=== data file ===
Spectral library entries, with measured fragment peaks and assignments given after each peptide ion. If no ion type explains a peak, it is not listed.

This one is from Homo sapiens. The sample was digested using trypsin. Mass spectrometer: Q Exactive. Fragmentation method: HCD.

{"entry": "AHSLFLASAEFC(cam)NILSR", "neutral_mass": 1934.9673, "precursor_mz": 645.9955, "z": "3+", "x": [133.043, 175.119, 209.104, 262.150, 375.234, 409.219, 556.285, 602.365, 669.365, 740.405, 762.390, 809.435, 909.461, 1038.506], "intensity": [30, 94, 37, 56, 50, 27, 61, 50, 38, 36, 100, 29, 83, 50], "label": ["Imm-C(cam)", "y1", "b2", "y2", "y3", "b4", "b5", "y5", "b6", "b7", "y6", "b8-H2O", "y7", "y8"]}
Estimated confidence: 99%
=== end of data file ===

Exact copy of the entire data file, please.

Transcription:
Spectral library entries, with measured fragment peaks and assignments given after each peptide ion. If no ion type explains a peak, it is not listed.

This one is from Homo sapiens. The sample was digested using trypsin. Mass spectrometer: Q Exactive. Fragmentation method: HCD.

{"entry": "AHSLFLASAEFC(cam)NILSR", "neutral_mass": 1934.9673, "precursor_mz": 645.9955, "z": "3+", "x": [133.043, 175.119, 209.104, 262.150, 375.234, 409.219, 556.285, 602.365, 669.365, 740.405, 762.390, 809.435, 909.461, 1038.506], "intensity": [30, 94, 37, 56, 50, 27, 61, 50, 38, 36, 100, 29, 83, 50], "label": ["Imm-C(cam)", "y1", "b2", "y2", "y3", "b4", "b5", "y5", "b6", "b7", "y6", "b8-H2O", "y7", "y8"]}
Estimated confidence: 99%